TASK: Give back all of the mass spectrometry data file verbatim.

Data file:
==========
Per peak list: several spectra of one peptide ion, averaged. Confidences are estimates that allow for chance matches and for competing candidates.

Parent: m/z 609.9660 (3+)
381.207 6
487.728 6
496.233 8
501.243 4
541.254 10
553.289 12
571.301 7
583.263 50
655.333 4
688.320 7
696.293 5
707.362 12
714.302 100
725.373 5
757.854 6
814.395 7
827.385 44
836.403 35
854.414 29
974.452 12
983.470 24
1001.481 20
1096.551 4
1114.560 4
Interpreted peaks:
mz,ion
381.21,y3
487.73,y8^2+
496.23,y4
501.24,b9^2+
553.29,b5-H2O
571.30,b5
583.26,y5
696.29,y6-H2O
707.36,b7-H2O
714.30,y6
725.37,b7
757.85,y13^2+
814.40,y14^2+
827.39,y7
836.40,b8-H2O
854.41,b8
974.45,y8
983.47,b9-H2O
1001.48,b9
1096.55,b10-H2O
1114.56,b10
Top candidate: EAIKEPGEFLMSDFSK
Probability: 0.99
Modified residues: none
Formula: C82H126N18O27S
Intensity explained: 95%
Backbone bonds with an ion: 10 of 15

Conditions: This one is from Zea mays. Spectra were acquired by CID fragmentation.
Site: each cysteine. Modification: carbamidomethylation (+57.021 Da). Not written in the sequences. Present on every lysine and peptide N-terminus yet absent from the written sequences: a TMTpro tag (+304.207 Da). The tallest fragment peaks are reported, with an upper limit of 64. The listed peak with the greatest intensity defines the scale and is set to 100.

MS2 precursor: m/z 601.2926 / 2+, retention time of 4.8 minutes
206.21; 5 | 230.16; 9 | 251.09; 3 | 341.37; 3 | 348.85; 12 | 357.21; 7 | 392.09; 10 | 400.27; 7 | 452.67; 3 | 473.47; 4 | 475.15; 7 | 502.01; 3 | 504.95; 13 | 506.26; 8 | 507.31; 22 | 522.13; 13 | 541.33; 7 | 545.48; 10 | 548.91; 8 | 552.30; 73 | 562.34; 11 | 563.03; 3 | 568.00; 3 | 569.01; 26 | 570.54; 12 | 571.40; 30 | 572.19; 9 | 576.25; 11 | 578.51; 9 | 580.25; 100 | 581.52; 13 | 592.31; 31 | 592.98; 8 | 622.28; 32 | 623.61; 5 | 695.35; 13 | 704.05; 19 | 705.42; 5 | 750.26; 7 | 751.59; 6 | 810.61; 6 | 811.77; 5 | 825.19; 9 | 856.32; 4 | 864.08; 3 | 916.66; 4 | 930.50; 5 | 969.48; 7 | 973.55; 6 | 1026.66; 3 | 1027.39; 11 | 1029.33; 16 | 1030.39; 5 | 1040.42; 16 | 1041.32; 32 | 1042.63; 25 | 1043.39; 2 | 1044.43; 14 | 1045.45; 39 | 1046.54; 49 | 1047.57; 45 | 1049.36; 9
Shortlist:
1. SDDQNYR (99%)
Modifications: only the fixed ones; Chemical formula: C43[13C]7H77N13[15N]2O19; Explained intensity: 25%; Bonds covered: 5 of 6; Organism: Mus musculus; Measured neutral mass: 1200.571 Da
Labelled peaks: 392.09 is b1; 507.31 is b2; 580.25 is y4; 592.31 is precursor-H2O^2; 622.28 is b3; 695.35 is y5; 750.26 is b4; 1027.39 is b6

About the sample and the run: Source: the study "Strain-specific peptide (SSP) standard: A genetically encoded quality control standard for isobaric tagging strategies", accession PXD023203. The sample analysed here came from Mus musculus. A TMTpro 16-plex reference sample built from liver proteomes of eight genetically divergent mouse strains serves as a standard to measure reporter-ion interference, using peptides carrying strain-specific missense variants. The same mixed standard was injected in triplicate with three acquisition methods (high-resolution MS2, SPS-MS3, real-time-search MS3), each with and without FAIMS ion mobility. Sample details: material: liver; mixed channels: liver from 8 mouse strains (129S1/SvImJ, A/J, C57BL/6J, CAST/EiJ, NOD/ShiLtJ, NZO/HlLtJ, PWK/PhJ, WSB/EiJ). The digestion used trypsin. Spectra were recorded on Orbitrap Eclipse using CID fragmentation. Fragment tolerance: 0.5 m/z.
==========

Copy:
Per peak list: several spectra of one peptide ion, averaged. Confidences are estimates that allow for chance matches and for competing candidates.

Parent: m/z 609.9660 (3+)
381.207 6
487.728 6
496.233 8
501.243 4
541.254 10
553.289 12
571.301 7
583.263 50
655.333 4
688.320 7
696.293 5
707.362 12
714.302 100
725.373 5
757.854 6
814.395 7
827.385 44
836.403 35
854.414 29
974.452 12
983.470 24
1001.481 20
1096.551 4
1114.560 4
Interpreted peaks:
mz,ion
381.21,y3
487.73,y8^2+
496.23,y4
501.24,b9^2+
553.29,b5-H2O
571.30,b5
583.26,y5
696.29,y6-H2O
707.36,b7-H2O
714.30,y6
725.37,b7
757.85,y13^2+
814.40,y14^2+
827.39,y7
836.40,b8-H2O
854.41,b8
974.45,y8
983.47,b9-H2O
1001.48,b9
1096.55,b10-H2O
1114.56,b10
Top candidate: EAIKEPGEFLMSDFSK
Probability: 0.99
Modified residues: none
Formula: C82H126N18O27S
Intensity explained: 95%
Backbone bonds with an ion: 10 of 15

Conditions: This one is from Zea mays. Spectra were acquired by CID fragmentation.
Site: each cysteine. Modification: carbamidomethylation (+57.021 Da). Not written in the sequences. Present on every lysine and peptide N-terminus yet absent from the written sequences: a TMTpro tag (+304.207 Da). The tallest fragment peaks are reported, with an upper limit of 64. The listed peak with the greatest intensity defines the scale and is set to 100.

MS2 precursor: m/z 601.2926 / 2+, retention time of 4.8 minutes
206.21; 5 | 230.16; 9 | 251.09; 3 | 341.37; 3 | 348.85; 12 | 357.21; 7 | 392.09; 10 | 400.27; 7 | 452.67; 3 | 473.47; 4 | 475.15; 7 | 502.01; 3 | 504.95; 13 | 506.26; 8 | 507.31; 22 | 522.13; 13 | 541.33; 7 | 545.48; 10 | 548.91; 8 | 552.30; 73 | 562.34; 11 | 563.03; 3 | 568.00; 3 | 569.01; 26 | 570.54; 12 | 571.40; 30 | 572.19; 9 | 576.25; 11 | 578.51; 9 | 580.25; 100 | 581.52; 13 | 592.31; 31 | 592.98; 8 | 622.28; 32 | 623.61; 5 | 695.35; 13 | 704.05; 19 | 705.42; 5 | 750.26; 7 | 751.59; 6 | 810.61; 6 | 811.77; 5 | 825.19; 9 | 856.32; 4 | 864.08; 3 | 916.66; 4 | 930.50; 5 | 969.48; 7 | 973.55; 6 | 1026.66; 3 | 1027.39; 11 | 1029.33; 16 | 1030.39; 5 | 1040.42; 16 | 1041.32; 32 | 1042.63; 25 | 1043.39; 2 | 1044.43; 14 | 1045.45; 39 | 1046.54; 49 | 1047.57; 45 | 1049.36; 9
Shortlist:
1. SDDQNYR (99%)
Modifications: only the fixed ones; Chemical formula: C43[13C]7H77N13[15N]2O19; Explained intensity: 25%; Bonds covered: 5 of 6; Organism: Mus musculus; Measured neutral mass: 1200.571 Da
Labelled peaks: 392.09 is b1; 507.31 is b2; 580.25 is y4; 592.31 is precursor-H2O^2; 622.28 is b3; 695.35 is y5; 750.26 is b4; 1027.39 is b6

About the sample and the run: Source: the study "Strain-specific peptide (SSP) standard: A genetically encoded quality control standard for isobaric tagging strategies", accession PXD023203. The sample analysed here came from Mus musculus. A TMTpro 16-plex reference sample built from liver proteomes of eight genetically divergent mouse strains serves as a standard to measure reporter-ion interference, using peptides carrying strain-specific missense variants. The same mixed standard was injected in triplicate with three acquisition methods (high-resolution MS2, SPS-MS3, real-time-search MS3), each with and without FAIMS ion mobility. Sample details: material: liver; mixed channels: liver from 8 mouse strains (129S1/SvImJ, A/J, C57BL/6J, CAST/EiJ, NOD/ShiLtJ, NZO/HlLtJ, PWK/PhJ, WSB/EiJ). The digestion used trypsin. Spectra were recorded on Orbitrap Eclipse using CID fragmentation. Fragment tolerance: 0.5 m/z.